Esther Lin, MMA Fighting
It’s hard for Josh Barnett to wrap his head around the fact that he hasn’t fought in four years.
The last time he competed came in 2016 when the former UFC heavyweight champion defeated Andrei Arlovski by third-round submission while earning a Fight of the Night and Performance of the Night bonus. What followed was a nightmare scenario where Barnett was literally fighting for his career after the United States Anti-Doping Agency revealed that he had tested positive for a banned substance as part of the UFC’s anti-doping program.
A long fight ensued and Barnett was eventually exonerated of any wrongdoing but it took almost two years to actually clear his name. He then signed with Bellator MMA but an unexpected illness cancelled his debut and then he was not medically cleared to compete in his next scheduled fight, which ultimately didn’t matter because the event was cancelled due to the coronavirus pandemic.
Needless to say, Barnett was frustrated.
“When I really sit and think about getting in the ring, that four-year gap is just untenable,” Barnett told MMA Fighting. “I can’t believe it. A big victory in 2016, getting absolutely railroaded over something that was proven beyond a shadow of a doubt was not my fault yet having a bureaucracy go above and beyond to try and be punitive was nothing I ever expected.
“Then after that, getting sick the freaking night before my fight and just being a shivering wrecked husk. Then it’s like there’s no way I’m going to let things go this way, let’s turn this around as soon as freaking possible. Everything seemed to be working just fine and then a decision made in regards to medicals and it’s off again. Only to then look at it as you even get past the fight date, and seeing that the whole event got cancelled anyways.”
By the time his last fight got canceled, Barnett was really beginning to wonder if he was somehow doomed when it came to competing in combat sports again.
“It’s like what the hell,” Barnett said. “What god do I have to pray to, what needs to be sacrificed, something’s got to happen because there is no way I could have predicted this.”
With Bellator still delayed this summer, Barnett was looking at options that would allow him to fight again and that’s when he got in touch with KSW in Poland with a unique opportunity being offered.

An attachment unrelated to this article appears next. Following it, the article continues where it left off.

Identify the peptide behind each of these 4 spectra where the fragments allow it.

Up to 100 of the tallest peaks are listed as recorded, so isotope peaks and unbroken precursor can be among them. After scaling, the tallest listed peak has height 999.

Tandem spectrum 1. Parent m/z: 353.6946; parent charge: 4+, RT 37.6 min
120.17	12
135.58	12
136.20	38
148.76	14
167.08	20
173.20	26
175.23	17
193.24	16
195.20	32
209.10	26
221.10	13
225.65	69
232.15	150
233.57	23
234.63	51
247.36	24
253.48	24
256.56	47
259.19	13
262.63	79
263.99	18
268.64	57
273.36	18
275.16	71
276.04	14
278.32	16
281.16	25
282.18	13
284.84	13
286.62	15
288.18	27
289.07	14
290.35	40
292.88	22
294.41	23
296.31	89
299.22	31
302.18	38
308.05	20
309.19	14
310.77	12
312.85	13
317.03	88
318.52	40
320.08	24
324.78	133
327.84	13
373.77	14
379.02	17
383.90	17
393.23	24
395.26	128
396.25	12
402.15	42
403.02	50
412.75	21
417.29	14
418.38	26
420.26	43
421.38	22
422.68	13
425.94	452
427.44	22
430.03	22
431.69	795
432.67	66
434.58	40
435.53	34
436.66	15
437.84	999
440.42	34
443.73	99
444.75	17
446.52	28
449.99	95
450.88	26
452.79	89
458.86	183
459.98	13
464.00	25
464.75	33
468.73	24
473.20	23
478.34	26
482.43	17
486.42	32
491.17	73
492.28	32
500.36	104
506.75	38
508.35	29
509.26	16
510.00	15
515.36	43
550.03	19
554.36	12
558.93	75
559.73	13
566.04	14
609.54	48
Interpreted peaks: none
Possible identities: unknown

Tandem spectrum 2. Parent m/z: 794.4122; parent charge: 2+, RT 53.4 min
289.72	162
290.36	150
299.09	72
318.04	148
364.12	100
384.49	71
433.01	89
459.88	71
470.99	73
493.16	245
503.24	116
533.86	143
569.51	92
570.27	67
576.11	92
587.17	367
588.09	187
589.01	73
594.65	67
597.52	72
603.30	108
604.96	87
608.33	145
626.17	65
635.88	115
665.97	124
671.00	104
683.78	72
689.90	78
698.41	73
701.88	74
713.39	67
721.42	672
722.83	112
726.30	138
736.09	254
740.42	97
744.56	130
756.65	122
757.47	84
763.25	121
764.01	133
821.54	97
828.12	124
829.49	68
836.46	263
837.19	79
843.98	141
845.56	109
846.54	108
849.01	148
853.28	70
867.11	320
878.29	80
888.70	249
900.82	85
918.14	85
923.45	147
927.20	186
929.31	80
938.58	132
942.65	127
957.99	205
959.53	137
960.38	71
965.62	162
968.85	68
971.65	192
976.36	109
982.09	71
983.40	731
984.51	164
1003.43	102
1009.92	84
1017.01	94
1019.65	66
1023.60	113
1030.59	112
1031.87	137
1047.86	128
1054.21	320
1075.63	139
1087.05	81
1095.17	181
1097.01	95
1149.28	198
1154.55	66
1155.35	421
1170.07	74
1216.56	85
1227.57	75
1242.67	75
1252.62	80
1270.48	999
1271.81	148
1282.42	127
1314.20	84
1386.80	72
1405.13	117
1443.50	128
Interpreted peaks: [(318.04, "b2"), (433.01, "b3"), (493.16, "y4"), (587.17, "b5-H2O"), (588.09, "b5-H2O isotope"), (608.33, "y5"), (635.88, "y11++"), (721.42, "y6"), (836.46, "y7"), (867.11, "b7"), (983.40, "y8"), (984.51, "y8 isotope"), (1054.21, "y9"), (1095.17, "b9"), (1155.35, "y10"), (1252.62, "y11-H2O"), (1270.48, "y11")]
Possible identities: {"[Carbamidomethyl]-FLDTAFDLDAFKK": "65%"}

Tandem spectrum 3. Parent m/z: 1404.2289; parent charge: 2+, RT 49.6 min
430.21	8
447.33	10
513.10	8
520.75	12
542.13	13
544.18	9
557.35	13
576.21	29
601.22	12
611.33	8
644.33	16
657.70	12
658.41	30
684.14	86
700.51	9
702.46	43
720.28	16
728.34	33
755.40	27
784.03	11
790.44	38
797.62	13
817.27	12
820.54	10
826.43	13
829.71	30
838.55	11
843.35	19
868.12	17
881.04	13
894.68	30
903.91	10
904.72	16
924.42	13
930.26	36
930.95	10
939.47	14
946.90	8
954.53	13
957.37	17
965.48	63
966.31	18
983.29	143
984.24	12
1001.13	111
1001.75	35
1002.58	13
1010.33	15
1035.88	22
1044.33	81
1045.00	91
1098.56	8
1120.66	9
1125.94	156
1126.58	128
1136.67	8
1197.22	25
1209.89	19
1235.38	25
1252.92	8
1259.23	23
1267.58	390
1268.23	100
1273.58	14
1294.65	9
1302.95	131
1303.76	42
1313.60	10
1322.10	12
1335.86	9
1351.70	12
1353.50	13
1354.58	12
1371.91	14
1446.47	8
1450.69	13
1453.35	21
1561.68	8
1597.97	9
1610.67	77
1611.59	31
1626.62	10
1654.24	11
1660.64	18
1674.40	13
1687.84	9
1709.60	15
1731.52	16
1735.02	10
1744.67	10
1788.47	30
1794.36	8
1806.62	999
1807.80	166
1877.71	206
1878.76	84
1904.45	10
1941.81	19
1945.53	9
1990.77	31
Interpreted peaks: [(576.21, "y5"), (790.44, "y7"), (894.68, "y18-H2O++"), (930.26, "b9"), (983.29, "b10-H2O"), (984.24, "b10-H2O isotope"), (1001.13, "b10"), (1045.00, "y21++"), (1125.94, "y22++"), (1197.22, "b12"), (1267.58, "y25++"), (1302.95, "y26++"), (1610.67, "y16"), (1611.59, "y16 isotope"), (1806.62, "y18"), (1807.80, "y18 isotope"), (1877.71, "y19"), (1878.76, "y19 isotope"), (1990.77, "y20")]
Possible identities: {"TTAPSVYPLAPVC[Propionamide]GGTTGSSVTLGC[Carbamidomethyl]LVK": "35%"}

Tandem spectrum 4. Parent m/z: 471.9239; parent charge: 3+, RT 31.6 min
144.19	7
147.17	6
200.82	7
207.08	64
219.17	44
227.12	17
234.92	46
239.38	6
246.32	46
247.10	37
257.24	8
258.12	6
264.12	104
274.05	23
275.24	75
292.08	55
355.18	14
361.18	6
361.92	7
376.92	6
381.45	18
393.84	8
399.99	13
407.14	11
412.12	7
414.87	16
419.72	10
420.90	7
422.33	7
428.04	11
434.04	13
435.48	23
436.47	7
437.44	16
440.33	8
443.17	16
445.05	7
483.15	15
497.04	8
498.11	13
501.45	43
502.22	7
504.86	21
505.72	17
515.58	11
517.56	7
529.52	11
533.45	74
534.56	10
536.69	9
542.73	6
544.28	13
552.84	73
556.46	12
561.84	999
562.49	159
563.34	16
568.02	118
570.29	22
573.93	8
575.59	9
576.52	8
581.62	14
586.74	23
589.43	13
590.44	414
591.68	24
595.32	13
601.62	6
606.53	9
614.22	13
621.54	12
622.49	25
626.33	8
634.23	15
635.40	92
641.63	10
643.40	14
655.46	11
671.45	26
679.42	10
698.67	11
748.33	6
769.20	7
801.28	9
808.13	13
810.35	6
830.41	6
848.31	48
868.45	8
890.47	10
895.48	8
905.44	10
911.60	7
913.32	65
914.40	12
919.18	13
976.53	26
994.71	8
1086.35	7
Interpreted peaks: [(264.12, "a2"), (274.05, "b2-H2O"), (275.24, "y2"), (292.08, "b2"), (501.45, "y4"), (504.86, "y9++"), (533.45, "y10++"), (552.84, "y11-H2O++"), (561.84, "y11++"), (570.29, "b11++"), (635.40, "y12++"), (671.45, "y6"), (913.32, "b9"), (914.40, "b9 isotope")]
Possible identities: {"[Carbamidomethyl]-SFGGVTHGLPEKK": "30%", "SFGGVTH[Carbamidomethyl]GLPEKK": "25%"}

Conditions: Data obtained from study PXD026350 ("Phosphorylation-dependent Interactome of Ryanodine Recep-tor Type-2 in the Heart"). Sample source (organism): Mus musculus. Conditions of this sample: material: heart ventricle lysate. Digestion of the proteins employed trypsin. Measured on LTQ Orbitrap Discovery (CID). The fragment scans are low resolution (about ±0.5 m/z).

The promotion was looking to expand into the realm of bare-knuckle boxing and Barnett was contacted about potentially facing off against Marcin Rozalski, a hard-hitting heavyweight who previously took out noted strongman Mariusz Pudzianowski in a MMA fight.
With a nickname like “Warmaster,” Barnett was intrigued by the idea, especially because it would test him in a way that was technically outside his normal comfort zone where he’s best known as a grappler and submission specialist.
“It reminds me when we all started this whole thing but again, there’s no grappling in this. No kicking or kneeing,” Barnett said. “I’ve trained boxing for many years. It’s one thing to go out there and use striking skills in an MMA sense but that’s more of a specific discipline in its own.
“Because you’re taking into account the clinching and the takedown element. Whereas boxing for example, it’s got a different rhythm, a different timing. There’s been a few people in MMA with high level boxing experience that weren’t always necessarily able to make their boxing shine. There are instances but what I mean by not being able to show their boxing is getting knocked out by non-boxers because MMA is just different.”
While there’s no exact science to prepare for a bare-knuckle fight, Barnett understands the vast differences between that sport and what he’s done for so many years in MMA or even traditional boxing.
In recent years, bare-knuckle fighting has exploded in popularity with the rise of Bare Knuckle Fighting Championships in the United States, which promoted a massively successful pay-per-view card last year pitting former UFC fighter Artem Lobov against boxing champion Paulie Malignaggi.
To get ready for his first experience in bare-knuckle competition, Barnett had to adjust his training while fully understanding that things will likely get “bloody” in a hurry come Friday night in Poland.
“I treat every punch like it’s real,” Barnett said about his preparation. “Like it’s a real blade. Even the way I do my bag work and how I hit, making those punches score and realizing it’s not always about landing a big shot here.
“Some of it is just being accurate and catching him right on the end of the knuckles, on the soft tissue and opening him up.”
Assuming all goes well in his bare-knuckle bout this weekend, Barnett hopes to finally make his Bellator debut in 2021 while keeping a more active schedule than the last four years has afforded him.
Barnett is a savvy enough businessman that he’s no longer dependent on fighting to pay the bills but he still loves the sport, which drives him to compete. That’s why he’s anxious to get as much done in the remaining years of his fight career so he can walk away from combat sports knowing he gave everything before hanging up the gloves for good.
“I don’t actually have to fight but I want to,” Barnett said. “But as long as I want to and the body is still willing, I’m going to do it. Because you can push certain things further ahead, you can put them on hold but you can’t do that with your athletic career.
“The clock is very vicious and time is unforgiving with this thing. I’ve got to make the most of it while it’s available still.”